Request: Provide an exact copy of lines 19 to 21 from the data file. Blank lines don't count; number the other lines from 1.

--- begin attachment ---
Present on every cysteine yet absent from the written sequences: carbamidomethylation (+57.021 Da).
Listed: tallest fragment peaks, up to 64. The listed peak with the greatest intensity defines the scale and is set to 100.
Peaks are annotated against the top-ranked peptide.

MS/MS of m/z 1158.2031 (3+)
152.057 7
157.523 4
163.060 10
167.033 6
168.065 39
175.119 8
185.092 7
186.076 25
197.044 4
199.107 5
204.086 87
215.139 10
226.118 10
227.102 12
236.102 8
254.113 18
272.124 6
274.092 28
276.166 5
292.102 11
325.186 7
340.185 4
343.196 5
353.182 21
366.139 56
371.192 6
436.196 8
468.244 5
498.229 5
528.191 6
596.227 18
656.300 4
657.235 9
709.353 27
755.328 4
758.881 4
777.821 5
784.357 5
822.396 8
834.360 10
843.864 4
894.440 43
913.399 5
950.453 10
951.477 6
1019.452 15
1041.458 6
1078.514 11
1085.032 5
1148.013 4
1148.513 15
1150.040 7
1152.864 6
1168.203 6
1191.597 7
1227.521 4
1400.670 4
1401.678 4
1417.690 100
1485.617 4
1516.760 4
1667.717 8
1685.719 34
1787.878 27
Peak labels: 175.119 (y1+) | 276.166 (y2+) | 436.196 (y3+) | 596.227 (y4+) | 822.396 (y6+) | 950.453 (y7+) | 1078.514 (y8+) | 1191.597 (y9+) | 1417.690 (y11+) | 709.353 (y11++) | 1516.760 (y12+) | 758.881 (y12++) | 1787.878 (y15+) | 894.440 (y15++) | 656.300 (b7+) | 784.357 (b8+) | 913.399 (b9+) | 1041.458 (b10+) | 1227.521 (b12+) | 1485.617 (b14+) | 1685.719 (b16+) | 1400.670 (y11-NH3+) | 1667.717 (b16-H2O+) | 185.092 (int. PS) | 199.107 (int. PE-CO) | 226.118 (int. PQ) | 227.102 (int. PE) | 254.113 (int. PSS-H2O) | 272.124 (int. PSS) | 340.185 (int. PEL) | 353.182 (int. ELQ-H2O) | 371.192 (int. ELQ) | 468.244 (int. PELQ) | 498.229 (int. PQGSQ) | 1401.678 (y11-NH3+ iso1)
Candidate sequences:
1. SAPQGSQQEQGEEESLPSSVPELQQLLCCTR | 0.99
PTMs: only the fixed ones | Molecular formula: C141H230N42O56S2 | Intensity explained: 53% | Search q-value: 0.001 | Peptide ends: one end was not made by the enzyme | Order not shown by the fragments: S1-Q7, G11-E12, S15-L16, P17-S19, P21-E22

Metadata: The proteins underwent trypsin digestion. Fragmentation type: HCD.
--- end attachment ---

236.102 8
254.113 18
272.124 6